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Eli Roth taps rage, anger for Inglourious Basterds

As a terrified Nazi PoW kneels on the ground at gunpoint in front of ablack, cavernous tunnel, a steady, rhythmic clanging sound of metalhitting brick begins filling the air.

As a terrified Nazi PoW kneels on the ground at gunpoint in front of a black, cavernous tunnel, a steady, rhythmic clanging sound of metal hitting brick begins filling the air. Suddenly a figure explodes outwards, a muscled brute wielding an aluminum baseball bat, swinging wildly for anything wearing a swastika.

The SS know him as “The Bear Jew.” But we know him better as Eli Roth.

Roth is the outspoken writer/director behind such modern grindhouse hits as Cabin Fever, Hostel and its even bloodier sequel. But it’s here, in Quentin Tarantino’s latest film Inglourious Basterds, where Roth gets to flex his acting chops. He plays Sgt. Donny Donowitz — a.k.a. The Bear Jew — an angry, brain-bashing member of the titular band of merry Jewish-American Nazi hunters.

“When Quentin asked me to do this, I knew I had to make The Bear believable,” says Roth of his first prominent acting gig (though he did have a credited role in Tarantino’s 2007 effort Death Proof). “I put on 40 pounds of muscle. I wanted you to look at this guy and see all this murderous rage and pain and anger.”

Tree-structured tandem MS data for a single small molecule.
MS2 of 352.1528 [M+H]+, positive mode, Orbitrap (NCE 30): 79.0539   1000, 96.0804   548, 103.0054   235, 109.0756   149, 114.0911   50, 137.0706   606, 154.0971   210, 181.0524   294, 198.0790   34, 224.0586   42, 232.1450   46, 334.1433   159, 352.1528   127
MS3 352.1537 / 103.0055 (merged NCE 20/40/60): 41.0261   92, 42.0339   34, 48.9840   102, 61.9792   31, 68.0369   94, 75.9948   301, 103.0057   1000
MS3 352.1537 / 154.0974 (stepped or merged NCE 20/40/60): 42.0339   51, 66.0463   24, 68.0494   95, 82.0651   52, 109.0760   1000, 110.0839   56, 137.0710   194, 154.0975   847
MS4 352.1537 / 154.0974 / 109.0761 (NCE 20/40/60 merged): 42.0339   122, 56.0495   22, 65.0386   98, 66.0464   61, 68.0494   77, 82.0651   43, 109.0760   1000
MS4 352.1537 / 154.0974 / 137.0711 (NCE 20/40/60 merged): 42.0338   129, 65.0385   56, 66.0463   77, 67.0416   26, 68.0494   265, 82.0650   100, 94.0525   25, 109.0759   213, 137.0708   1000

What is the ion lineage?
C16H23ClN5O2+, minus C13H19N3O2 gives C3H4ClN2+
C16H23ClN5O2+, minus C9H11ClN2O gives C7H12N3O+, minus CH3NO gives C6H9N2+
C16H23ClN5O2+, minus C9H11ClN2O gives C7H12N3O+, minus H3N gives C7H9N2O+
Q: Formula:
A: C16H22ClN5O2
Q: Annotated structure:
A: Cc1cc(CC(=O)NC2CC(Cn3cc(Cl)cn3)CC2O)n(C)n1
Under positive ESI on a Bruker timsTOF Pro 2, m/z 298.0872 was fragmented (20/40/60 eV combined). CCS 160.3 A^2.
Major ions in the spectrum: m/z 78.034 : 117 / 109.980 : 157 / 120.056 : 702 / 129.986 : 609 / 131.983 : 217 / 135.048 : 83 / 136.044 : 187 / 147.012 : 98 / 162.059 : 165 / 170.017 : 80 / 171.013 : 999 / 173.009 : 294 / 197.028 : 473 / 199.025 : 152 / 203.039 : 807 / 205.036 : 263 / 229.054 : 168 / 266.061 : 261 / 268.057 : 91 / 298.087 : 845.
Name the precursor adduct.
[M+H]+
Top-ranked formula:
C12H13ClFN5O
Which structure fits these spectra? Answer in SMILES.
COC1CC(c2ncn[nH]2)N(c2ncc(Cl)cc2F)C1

Inglourious Basterds is a pulp fantasy, following the exploits of various characters and their attempts to murder as many followers of the Third Reich as possible, including the Fuehrer himself. It madly shifts gears between muted character drama, cartoonish, gory action blowout and stylized spaghetti western and audiences who pre-screened the rough cut of the film at Cannes were either left mystified or completely enraptured.

But as Roth explains, the polarized reaction is typical of Tarantino’s work.

“Pulp Fiction took general audiences three viewings to get it,” he says. “At first they said it was morally reprehensible. The second time, it had its moments. The third time they claimed it a masterpiece.

“With Kill Bill Part One, some mourned the lack of great dialogue and said there was too much action. With Kill Bill 2 the same people said there was too much dialogue and not enough action. But with Basterds, I really think Quentin has made a landmark film.

“There are at least three scenes in it that students will be reading in acting class and really, you can’t sell it in a 30 second TV spot. It’s an experience.”

For Inglourious Basterds trailer, photos and screen times, or to buy tickets, click here

 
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